President John Roozendaal said retaining ECG Auguste and the appointment of Tom Cushman were key steps in the company's ultimate goal of reactivating the Ambato-Arana graphite mines "on as short a timeline as is possible".
The company, which refers to itself as Lion, wants to become a principal supplier to the rapidly growing energy storage industry.
"The work currently being undertaken by Lion in Madagascar shows the great progress the company is making to get its graphite mines back into production while remaining in full adherence to Madagascar's regulatory framework while laying the foundation for Lion to move towards a significant level of graphite output," director Sam Malin added.
The company acquired the past-producing Ambato-Arana graphite project in April last year from Avana Resources for US$240,000 plus 4 million shares and two future milestone payments.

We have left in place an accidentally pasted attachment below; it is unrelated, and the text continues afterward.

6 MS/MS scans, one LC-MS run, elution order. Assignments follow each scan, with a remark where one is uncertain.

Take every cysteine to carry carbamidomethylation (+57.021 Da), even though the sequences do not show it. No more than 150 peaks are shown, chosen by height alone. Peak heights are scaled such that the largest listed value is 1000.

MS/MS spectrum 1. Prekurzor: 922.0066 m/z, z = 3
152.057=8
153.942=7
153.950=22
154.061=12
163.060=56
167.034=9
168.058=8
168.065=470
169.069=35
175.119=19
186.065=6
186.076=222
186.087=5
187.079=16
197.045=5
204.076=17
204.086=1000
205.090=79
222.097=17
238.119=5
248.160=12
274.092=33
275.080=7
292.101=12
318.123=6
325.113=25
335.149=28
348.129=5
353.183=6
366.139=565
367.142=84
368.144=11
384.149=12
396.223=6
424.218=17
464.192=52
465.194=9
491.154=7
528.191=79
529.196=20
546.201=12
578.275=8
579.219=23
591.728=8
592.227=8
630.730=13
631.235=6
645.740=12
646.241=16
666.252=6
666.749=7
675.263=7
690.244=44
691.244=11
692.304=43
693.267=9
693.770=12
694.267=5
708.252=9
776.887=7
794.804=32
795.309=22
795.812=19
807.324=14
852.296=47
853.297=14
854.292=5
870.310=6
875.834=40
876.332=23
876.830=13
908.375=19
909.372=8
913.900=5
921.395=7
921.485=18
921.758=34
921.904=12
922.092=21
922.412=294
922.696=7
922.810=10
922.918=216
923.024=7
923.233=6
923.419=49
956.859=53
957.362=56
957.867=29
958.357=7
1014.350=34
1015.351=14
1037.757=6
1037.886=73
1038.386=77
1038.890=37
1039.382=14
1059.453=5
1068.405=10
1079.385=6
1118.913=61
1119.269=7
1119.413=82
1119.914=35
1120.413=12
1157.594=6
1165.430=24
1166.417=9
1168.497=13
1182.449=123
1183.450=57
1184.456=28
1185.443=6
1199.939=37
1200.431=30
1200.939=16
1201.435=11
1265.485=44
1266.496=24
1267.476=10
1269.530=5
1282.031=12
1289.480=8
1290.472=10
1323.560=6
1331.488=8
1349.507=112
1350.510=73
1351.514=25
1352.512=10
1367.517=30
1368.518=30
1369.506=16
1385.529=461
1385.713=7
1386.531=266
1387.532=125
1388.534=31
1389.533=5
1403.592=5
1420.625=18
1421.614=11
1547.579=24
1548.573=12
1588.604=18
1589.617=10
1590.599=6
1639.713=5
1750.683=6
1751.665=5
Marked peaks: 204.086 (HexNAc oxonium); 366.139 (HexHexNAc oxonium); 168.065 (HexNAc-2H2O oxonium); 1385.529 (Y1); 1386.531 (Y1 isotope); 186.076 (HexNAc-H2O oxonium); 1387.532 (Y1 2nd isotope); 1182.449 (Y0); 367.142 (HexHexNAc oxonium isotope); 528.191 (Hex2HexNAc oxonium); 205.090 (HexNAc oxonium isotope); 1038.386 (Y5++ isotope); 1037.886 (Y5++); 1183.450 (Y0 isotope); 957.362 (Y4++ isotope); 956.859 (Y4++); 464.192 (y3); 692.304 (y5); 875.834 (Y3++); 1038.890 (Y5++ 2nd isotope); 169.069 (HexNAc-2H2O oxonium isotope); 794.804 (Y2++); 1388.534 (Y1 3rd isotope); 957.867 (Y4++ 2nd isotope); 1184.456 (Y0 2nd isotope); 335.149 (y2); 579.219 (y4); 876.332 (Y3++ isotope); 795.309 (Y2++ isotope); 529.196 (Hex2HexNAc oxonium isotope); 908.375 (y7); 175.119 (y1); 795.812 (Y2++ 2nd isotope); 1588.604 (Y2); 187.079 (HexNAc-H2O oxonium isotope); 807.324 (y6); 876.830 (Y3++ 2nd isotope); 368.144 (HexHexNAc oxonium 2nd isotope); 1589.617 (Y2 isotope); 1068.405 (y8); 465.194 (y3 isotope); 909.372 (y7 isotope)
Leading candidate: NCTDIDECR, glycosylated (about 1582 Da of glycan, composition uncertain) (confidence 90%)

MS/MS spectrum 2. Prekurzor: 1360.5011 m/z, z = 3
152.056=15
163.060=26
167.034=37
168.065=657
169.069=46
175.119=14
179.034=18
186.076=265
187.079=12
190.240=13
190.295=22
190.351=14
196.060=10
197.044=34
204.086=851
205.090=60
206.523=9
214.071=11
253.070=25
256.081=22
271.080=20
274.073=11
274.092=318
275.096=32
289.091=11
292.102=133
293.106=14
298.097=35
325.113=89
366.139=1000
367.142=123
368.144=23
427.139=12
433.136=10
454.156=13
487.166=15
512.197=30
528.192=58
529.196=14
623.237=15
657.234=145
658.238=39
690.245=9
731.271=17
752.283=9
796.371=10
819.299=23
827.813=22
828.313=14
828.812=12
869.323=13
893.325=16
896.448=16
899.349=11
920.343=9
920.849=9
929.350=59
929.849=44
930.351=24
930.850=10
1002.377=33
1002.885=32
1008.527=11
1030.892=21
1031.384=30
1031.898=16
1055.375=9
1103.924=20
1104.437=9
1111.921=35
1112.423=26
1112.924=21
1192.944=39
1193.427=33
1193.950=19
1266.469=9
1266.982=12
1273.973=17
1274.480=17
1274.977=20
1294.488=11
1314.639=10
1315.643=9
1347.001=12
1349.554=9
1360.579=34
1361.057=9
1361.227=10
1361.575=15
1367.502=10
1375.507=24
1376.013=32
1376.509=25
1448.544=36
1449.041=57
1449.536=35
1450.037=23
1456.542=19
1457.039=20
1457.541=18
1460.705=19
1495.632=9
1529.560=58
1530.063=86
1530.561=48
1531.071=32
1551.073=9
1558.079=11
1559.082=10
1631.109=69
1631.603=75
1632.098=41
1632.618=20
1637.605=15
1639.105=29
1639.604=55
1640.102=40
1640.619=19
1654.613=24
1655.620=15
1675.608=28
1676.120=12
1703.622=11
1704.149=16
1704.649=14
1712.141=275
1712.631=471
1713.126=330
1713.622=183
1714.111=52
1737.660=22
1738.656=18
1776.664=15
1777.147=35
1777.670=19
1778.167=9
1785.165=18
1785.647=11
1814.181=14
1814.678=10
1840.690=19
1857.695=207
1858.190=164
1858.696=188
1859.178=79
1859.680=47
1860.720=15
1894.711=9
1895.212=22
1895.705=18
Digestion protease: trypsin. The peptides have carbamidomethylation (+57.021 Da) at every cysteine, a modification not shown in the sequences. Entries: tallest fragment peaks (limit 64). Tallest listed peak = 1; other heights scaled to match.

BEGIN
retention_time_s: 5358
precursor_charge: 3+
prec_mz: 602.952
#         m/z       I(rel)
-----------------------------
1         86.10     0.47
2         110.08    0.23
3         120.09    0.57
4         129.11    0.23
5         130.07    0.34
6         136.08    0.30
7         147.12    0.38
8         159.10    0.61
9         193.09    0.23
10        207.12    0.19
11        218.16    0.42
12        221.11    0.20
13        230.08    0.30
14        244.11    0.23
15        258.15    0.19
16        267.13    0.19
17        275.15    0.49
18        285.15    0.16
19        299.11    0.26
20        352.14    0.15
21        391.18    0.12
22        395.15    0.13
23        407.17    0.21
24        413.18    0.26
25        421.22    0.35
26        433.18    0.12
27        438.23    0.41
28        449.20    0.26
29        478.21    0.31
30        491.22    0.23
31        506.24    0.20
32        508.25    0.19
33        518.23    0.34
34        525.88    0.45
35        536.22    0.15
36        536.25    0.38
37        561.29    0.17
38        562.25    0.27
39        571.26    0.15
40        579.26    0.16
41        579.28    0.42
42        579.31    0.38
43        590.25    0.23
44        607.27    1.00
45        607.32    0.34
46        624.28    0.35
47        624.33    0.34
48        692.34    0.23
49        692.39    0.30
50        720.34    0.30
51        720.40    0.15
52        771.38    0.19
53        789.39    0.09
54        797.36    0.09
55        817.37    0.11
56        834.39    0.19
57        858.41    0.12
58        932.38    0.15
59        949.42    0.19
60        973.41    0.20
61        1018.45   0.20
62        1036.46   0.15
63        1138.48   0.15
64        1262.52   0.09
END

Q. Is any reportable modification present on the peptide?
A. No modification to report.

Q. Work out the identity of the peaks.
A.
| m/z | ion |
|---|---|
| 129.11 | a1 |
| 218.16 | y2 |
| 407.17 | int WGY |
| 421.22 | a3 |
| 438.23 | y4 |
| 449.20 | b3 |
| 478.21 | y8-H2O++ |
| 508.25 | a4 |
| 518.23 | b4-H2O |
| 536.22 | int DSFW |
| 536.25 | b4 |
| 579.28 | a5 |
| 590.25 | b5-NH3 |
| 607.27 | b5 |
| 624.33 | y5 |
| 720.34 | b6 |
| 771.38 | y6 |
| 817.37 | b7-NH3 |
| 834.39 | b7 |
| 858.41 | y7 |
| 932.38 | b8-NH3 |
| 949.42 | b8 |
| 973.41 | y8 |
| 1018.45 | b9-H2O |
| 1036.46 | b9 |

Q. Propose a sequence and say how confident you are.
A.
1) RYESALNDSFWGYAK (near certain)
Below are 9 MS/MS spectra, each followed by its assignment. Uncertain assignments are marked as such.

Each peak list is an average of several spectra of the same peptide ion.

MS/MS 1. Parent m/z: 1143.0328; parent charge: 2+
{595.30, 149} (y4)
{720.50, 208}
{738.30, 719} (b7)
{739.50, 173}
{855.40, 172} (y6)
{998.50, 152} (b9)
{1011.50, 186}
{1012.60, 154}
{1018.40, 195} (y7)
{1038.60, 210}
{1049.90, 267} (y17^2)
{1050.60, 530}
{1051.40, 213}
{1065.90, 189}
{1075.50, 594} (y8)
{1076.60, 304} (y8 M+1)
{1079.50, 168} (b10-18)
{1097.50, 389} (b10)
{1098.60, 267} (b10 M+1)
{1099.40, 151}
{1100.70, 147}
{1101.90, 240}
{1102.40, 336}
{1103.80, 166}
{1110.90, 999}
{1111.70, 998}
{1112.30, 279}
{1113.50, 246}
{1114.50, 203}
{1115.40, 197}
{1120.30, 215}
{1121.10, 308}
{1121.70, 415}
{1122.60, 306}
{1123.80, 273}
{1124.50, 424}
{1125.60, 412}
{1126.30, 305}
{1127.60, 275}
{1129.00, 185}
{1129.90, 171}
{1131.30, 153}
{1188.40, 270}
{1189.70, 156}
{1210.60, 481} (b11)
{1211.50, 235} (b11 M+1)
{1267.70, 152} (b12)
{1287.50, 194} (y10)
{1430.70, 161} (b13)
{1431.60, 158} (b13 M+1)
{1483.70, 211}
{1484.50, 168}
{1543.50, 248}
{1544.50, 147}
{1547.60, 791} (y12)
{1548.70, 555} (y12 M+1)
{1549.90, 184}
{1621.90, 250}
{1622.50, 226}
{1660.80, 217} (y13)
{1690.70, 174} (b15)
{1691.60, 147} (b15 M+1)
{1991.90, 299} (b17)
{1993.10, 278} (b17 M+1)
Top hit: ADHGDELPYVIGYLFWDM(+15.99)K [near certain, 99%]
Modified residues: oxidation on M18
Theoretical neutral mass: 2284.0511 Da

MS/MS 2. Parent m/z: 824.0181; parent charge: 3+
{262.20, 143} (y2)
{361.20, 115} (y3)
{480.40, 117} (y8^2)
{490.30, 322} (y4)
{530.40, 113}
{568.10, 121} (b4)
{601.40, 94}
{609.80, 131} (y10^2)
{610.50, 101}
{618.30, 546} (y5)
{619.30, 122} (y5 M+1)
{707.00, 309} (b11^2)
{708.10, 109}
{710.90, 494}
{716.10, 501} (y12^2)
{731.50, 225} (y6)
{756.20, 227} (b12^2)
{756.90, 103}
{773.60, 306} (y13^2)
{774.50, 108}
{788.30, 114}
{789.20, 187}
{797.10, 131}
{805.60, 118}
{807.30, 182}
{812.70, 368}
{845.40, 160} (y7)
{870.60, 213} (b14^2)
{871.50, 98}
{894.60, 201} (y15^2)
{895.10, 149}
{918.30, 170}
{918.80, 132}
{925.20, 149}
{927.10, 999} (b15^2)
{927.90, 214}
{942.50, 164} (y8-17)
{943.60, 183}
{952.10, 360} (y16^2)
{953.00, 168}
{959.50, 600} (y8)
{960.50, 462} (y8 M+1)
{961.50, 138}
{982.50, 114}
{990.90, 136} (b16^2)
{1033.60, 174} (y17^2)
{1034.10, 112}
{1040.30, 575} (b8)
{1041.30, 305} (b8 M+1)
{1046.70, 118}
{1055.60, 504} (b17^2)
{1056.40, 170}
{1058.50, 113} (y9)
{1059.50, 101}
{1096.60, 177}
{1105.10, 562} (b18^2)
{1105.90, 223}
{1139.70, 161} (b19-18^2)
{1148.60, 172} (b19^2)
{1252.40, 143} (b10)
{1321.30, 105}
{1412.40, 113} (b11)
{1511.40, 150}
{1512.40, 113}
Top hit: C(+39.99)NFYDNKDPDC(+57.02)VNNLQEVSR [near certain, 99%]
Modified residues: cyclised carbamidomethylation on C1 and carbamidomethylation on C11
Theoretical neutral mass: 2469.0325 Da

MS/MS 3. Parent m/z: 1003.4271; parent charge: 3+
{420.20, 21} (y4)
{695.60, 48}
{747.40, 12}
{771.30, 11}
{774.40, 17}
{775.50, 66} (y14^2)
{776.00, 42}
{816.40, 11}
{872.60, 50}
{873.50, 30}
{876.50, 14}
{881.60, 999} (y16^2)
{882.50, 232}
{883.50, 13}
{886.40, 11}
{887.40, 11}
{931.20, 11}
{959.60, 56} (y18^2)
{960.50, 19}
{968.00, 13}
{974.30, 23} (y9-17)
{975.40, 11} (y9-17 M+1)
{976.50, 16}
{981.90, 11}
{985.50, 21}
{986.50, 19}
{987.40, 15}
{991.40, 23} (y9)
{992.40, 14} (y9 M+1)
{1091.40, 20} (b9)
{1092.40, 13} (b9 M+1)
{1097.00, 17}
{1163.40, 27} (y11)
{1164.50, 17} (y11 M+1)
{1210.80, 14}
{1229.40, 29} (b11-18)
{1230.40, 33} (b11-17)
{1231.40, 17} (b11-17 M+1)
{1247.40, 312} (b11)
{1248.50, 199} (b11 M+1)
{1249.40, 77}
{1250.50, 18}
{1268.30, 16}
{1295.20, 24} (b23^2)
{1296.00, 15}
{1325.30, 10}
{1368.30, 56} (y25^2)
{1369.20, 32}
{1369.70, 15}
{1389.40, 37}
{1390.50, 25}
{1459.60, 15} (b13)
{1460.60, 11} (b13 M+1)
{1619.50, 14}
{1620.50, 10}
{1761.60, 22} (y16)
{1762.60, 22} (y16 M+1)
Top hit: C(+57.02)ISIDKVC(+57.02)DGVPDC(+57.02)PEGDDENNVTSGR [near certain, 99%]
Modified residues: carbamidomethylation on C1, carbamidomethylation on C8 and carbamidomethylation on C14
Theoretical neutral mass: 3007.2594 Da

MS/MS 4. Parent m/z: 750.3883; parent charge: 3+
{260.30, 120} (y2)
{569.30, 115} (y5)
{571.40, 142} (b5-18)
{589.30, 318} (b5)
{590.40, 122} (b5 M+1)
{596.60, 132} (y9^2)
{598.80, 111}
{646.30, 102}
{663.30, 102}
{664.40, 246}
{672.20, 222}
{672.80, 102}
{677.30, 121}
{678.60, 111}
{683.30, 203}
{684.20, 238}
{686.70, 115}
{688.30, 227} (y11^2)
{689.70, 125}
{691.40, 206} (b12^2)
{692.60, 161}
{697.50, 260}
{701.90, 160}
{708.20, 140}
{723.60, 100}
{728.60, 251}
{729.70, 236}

It said the project comprised three licences that had been in free-digging and openpit production for about a century from 1910, ending in recent years when the owner/operators retired.
A minerology and assay analysis study last year had returned what management felt were "very positive results" including 7.7% of the sample being super jumbo flake size and the sample containing 96% carbon.
Lion signed a memorandum of understanding in February with private Swiss company EMX to enter an offtake agreement, expected to cover 10,000 tonnes within the first three years of a definitive agreement and a further 10,000t within five years.
It also has the Chedic graphite project in Nevada near Tesla's Gigafactory, the Neuron graphite project in Manitoba and has a stake in BEGO Technologies, which is working with Colorado State University to process graphite into graphene oxide.
The company announced a placement at C10c per unit in February designed to raise up to $600,000 (US$448,000), for general working capital.
Lion's shares have ranged from 6c-43.5c over the past year and closed up about 7% yesterday to 23c, capitalising it at $9.4 million.